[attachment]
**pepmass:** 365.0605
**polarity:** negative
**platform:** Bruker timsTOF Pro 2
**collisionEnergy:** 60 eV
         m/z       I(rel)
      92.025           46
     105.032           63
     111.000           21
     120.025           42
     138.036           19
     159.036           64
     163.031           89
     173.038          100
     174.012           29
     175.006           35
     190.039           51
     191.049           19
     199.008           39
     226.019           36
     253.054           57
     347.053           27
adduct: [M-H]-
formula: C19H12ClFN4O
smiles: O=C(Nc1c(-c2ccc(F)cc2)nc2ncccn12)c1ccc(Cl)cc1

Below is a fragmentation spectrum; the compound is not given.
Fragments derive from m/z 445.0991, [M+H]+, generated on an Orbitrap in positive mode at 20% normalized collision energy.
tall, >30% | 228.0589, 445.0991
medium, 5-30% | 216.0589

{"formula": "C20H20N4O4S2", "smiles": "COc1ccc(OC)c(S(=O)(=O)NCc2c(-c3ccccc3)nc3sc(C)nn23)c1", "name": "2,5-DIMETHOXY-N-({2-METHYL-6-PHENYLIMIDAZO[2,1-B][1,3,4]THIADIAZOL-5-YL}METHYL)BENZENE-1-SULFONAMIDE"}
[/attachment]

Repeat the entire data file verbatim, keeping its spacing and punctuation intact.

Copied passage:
**pepmass:** 365.0605
**polarity:** negative
**platform:** Bruker timsTOF Pro 2
**collisionEnergy:** 60 eV
         m/z       I(rel)
      92.025           46
     105.032           63
     111.000           21
     120.025           42
     138.036           19
     159.036           64
     163.031           89
     173.038          100
     174.012           29
     175.006           35
     190.039           51
     191.049           19
     199.008           39
     226.019           36
     253.054           57
     347.053           27
adduct: [M-H]-
formula: C19H12ClFN4O
smiles: O=C(Nc1c(-c2ccc(F)cc2)nc2ncccn12)c1ccc(Cl)cc1

Below is a fragmentation spectrum; the compound is not given.
Fragments derive from m/z 445.0991, [M+H]+, generated on an Orbitrap in positive mode at 20% normalized collision energy.
tall, >30% | 228.0589, 445.0991
medium, 5-30% | 216.0589

{"formula": "C20H20N4O4S2", "smiles": "COc1ccc(OC)c(S(=O)(=O)NCc2c(-c3ccccc3)nc3sc(C)nn23)c1", "name": "2,5-DIMETHOXY-N-({2-METHYL-6-PHENYLIMIDAZO[2,1-B][1,3,4]THIADIAZOL-5-YL}METHYL)BENZENE-1-SULFONAMIDE"}